(I must pause here to say the one piece of expanded-universe works difficult to strip out of the new Disney property is the Star Wars Holiday Special. Not only did that special introduce Boba Fett, but so far as I can tell, it's one of the only Star Wars properties to include the concept of a mass media for the Empire. There are cooking shows, news bulletins, and even emergency broadcasts from the Empire. Also, Lumpy, Chewbacca's son, consults actual printed material in order to create a droid. Imagine! Someone in Star Wars actually reads instructions before just randomly doing something (blue prints don't count)).

The medium is the message. McLuhan was right, of course. Star Wars is a medium, and it is more truly the message to us than Star Trek could ever be. In one, people recall the recent past, consult texts from time to time, and are aware of the basic concept of news reports.

In the other, everyone seems to have a memory wipe every 20-30 years, no one cites anything more weighty than their own faulty memory, and at no point is anyone seen reading a damn book or watching a documentary or news story.

To me, it is interesting. And I don't--really, I don't--mean to compare Star Wars to Star Trek. It's just a handy comparison, as both the Stars are popular enough to get across the shorthand to my (random) thoughts. Plenty of science fiction and fantasy works integrate media. Star Wars, however, is so stripped of mass media that I find it remarkable.

Going back to North Korea, for instance: if North Korea, a tiny country on a tiny planet in a tiny star system, existed in one of the star systems of Star Wars, and if it still had its state-run media intact, people all across that far-away galaxy would know about each "successful" nuclear missile test NK attempted, and would be convinced the "success" was an actual success, and be terrified of tiny NK. In Star Wars, the Empire tested its Death Star by blowing up an entire planet... and the only person with a clue it happened, aside from those on the planet or the Death Star, was Obi Wan.

What's the use? It reminds me of the end of Dr. Strangelove, when Strangelove demands to know the point of a Doomsday Device if no one knows you have it. The Empire should've video'd that shit and posted it to their propaganda broadcast agency. Otherwise, they risk losing their grip on power and being brought down by a bunch of teddy bears.

And here we are. Thirty years have passed. Han, of all people, is forced to remind the young'uns what happened just a generation back. In Star Wars, there are flying cars, cities that look like Blade Runner, inter-planetary commerce, hyperspace travel... and still, just an oral tradition of passing stories down--and you quite literally need to find the right person to pass down the right story to the right rebel in order to get the story started all over again.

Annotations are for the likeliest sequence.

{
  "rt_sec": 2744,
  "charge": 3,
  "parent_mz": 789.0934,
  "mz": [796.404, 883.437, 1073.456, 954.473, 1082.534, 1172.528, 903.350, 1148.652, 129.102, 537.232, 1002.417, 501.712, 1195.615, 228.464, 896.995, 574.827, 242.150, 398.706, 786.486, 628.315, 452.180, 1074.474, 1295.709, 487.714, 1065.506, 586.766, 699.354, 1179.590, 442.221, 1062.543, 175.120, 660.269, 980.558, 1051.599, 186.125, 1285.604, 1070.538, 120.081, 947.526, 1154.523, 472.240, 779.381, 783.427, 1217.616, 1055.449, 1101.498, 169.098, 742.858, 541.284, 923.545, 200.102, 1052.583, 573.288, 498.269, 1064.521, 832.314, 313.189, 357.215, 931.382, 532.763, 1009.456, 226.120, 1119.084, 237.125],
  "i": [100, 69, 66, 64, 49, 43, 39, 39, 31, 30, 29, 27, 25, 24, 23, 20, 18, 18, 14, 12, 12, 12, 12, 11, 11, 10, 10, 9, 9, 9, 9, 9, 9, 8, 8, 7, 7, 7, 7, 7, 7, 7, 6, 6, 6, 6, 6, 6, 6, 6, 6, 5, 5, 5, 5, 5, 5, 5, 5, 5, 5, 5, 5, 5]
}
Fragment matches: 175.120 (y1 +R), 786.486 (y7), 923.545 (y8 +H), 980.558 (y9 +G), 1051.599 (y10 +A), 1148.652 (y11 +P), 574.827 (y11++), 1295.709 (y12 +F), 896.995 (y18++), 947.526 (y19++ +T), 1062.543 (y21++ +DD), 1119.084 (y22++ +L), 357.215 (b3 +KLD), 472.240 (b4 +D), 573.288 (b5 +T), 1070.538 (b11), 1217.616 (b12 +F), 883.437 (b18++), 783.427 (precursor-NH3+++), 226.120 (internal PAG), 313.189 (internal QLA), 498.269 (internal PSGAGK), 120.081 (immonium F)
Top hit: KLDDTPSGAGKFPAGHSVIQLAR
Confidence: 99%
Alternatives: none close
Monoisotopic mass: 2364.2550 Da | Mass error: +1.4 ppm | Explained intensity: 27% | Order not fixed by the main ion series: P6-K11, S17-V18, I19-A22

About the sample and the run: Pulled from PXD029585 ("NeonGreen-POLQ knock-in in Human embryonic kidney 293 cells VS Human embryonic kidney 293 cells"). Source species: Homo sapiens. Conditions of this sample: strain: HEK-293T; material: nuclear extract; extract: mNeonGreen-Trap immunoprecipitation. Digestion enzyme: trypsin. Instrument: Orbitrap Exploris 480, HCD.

Perhaps the reason there's an echo is because there are so many hollow skulls in Star Wars.

The medium is the message. In this case, the medium is a story about people with such short-term memories they can't quite get why they live in a dystopia full of wonderful inventions, and yet have no libraries, internet, or decent opera.

Sunday, October 18, 2015

What We Talk About When We Talk About Cosby

Ebony has a cover-story this month that is a cover-story to think about.

As a white guy, it is my sad confession: I seldom use the words 'Ebony' and 'cover-story' and 'think about' in a sentence. Perhaps I should.

Here's the cover for Ebony this month. It's a good cover, and gets right to the point. The point, which is that artists should never believe their own art.

It is true! Picasso was an awful human being. Faulkner was iffy as a person. Dickens sucked. Woody Allen makes a lot of movies I quite like, but there's no ignoring the fact that he married his girlfriend's daughter, nor is there a way of forgetting he may or may not have sexually assaulted his own daughter. (More on that in a bit.)

Mozart? You probably would not enjoy hanging out with him. Same with Wagner and Diego Rivera and TS Eliot and Vivian Maier. The best thing one can do, as a creator of art, is to create.

Bill Cosby didn't just create art, though. He became his creation. For decades, Cosby spent a lot of time and effort being our paternal god: he told us what to say, what to wear, and how to act. One of my favorite stories about Bill Cosby involves Eddie Murphy, who is not an artist I spend much time separating from his art, but... this is pretty good.

If you didn't bother to play the above, which... why would you?... the point is Richard Pryor said everything one needs to say when it comes to Bill Cosby, and the hand-wringing over the legacy of the Cosby Show: "Tell Bill to have a Coke and smile and shut the fuck up."

Here's a thing I try to avoid mentioning: I really like Woody Allen. As a white guy, I think it's an easy thing to admit: Woody Allen makes several good movies, and has a solid stand-up routine. Certainly, he's made some awful life choices and it is always terrible to me to admit my true feelings about his daughter--Dylan.

But as a white guy talking about Bill Cosby? It's worse.

Cosby represents love. Hell, one of my favorite memories was playing a cassette tape of Cosby's "Himself" set for my racist great-grandmother, and watching her laugh her ass off. But the difference between Woody Allen and Bill Cosby has nothing to do with race.

Race is there. It's the reason no one should judge Ebony's cover picture. Race is at the heart of every word written about Cosby.

Woody Allen never pretended to be a model human. He never wrote a book about fatherhood, he never told us to pull our pants up, and he never insisted we should clean up our language.

As a white guy, I've loved Bill Cosby. As a goy, I've loved Woody Allen. But 50+ women have not accused Woody Allen of sexual assault. There is no reason to tell Woody Allen to "have a Coke and a smile and shut the fuck up."

With Bill, though?

The Cosby Show helped the US get what it is to be Black. It is awful that the show is now ruined for future generations. But the cast continues on, and Cosby--the man and the show--can't put a stop to the careers.